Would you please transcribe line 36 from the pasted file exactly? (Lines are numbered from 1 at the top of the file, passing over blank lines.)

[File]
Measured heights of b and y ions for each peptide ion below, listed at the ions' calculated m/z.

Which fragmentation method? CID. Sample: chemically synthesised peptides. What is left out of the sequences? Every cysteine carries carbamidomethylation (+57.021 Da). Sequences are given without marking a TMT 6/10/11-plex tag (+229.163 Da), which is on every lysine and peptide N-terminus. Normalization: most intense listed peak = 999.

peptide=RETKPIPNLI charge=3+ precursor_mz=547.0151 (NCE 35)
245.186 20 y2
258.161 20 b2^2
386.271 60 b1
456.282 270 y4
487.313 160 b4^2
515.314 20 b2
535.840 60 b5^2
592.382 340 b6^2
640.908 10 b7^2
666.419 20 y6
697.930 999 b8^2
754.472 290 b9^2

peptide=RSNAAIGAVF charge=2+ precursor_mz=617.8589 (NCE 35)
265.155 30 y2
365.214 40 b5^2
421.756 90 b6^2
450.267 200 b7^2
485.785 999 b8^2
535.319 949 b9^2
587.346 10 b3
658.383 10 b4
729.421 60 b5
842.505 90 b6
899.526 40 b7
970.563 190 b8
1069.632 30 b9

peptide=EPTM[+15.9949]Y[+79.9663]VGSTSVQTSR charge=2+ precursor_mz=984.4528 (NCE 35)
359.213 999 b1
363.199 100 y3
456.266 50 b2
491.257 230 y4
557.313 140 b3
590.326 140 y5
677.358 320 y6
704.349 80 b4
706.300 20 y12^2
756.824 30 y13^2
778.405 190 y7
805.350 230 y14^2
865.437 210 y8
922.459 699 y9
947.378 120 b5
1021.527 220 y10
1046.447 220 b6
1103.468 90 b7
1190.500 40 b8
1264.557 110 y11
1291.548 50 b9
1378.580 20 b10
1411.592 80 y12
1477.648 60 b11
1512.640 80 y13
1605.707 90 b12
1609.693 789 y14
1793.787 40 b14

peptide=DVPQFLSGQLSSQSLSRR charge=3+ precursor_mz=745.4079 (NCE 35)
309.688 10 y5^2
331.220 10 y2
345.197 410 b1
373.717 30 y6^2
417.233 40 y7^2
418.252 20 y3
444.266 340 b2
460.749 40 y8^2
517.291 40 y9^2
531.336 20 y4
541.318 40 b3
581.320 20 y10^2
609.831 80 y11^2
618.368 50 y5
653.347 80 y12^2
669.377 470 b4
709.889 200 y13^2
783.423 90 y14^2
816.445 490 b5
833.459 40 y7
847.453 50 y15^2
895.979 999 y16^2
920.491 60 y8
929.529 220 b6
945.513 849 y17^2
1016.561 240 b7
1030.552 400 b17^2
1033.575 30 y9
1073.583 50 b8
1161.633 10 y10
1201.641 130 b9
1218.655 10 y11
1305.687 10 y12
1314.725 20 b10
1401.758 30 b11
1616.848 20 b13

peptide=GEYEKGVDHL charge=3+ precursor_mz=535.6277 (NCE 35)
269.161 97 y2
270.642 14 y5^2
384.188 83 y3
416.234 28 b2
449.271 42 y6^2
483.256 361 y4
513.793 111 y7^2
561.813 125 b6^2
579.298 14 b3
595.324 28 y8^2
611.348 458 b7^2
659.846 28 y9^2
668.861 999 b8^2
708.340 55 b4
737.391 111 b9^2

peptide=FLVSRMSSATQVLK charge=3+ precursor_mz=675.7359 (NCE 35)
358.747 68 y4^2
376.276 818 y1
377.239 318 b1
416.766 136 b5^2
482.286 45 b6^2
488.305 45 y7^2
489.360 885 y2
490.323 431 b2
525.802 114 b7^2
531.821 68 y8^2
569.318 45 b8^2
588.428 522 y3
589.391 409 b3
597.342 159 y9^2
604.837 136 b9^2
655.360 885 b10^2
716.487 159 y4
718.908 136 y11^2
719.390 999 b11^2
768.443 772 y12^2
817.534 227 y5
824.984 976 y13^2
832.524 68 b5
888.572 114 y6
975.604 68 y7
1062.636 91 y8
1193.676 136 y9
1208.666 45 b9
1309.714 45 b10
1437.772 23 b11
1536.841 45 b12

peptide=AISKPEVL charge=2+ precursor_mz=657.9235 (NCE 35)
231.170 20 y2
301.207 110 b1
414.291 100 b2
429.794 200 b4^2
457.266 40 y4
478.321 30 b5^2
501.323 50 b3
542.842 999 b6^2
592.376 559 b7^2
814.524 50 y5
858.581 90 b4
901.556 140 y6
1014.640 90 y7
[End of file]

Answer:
590.326 140 y5